first baby born at the Bloomer hospital in years, and the
first to be born at the hospital with the support of tele-neonatology. – I felt that the team was well prepared and we had, kind of, worked
through those steps together. – I was very overwhelmed,
like “What just happened”? – [Female Narrator] Lizzie
and Shaun followed their baby to Mayo Clinic, little did they know then that the world-renowned
Mayo Clinic would become their second home for the
next 44 days before returning to Bloomer with baby
Madelyn on August 13th. – You know, you hear when you’re there, you see their banners saying
number 1 in the world. Well, yeah, they hold that
true to be the best of the best and we’re fortunate to have them so close. – [Female Narrator] When all
members of the Stoltz family had left the Bloomer
emergency room for Mayo Clinic Dr. Skaar and Jon Farm
finally had time to reflect on what had just happened and the role telemedicine
played in the case. – I just think that’s the most
amazing medical situation, scenario I’ve been involved with. When I got home that night,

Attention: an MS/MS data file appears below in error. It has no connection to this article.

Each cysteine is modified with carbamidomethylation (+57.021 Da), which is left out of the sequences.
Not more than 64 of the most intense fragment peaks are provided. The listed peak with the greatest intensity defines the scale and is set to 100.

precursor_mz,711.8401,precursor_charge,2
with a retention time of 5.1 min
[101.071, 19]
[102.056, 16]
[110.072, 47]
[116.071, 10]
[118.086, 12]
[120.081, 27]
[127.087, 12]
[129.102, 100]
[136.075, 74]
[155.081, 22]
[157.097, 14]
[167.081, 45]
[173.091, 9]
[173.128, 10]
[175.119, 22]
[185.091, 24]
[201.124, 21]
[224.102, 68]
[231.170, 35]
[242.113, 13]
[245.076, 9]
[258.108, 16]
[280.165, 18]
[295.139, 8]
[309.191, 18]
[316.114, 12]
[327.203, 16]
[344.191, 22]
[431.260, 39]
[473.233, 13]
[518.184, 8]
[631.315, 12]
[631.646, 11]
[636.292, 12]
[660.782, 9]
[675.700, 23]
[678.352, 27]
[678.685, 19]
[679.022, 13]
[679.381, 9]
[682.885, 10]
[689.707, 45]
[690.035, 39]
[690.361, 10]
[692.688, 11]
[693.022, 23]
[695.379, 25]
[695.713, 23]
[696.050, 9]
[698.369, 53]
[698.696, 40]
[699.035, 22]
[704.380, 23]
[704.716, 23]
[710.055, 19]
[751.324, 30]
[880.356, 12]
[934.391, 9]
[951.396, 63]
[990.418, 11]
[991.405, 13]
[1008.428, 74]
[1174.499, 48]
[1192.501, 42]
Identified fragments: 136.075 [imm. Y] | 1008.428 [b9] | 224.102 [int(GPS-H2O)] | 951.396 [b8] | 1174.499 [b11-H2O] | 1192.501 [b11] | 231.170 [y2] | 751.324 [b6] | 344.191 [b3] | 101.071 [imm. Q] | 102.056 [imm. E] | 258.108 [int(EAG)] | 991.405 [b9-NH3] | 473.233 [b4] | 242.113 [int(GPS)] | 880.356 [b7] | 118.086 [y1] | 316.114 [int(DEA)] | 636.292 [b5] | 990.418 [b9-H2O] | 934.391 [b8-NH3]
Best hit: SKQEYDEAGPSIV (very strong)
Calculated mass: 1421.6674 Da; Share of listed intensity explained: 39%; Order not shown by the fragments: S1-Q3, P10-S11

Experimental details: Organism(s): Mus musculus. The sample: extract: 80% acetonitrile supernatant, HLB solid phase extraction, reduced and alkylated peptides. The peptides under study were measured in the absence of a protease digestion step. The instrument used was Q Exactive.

it was a while to get to sleep because it was like, “Wow, we
really did some good today”. That was a great feeling. – It gets the patient the right care at the right place, at the right time. That’s what telemedicine does. – [Female Narrator] The
Stoltz family agrees. – It was just a great
peace of mind knowing that there was another set of eyes and somebody that’s, you know, experienced and is able to kind of take on that role and to help other people in this situation where this not their everyday and even having babies
is not their everyday. So it’s just, so grateful
that telemedicine is out there and that’s its being
implemented in small towns. – Hopefully it gets the
telemedicine into more communities and hopefully it helps
more people down the road. – [Female Narrator]
Madelyn is now thriving, eating well, growing,
and getting used to life with big brother Noah,
protective dog Kennedy, and life at her real
home with mom and dad. – It’s broken sleep with a lot
of smiles, that’s what it is. She’s gonna be demanding. (laughs) She’ll be a fighter, that’s for sure. (baby coos) (upbeat music)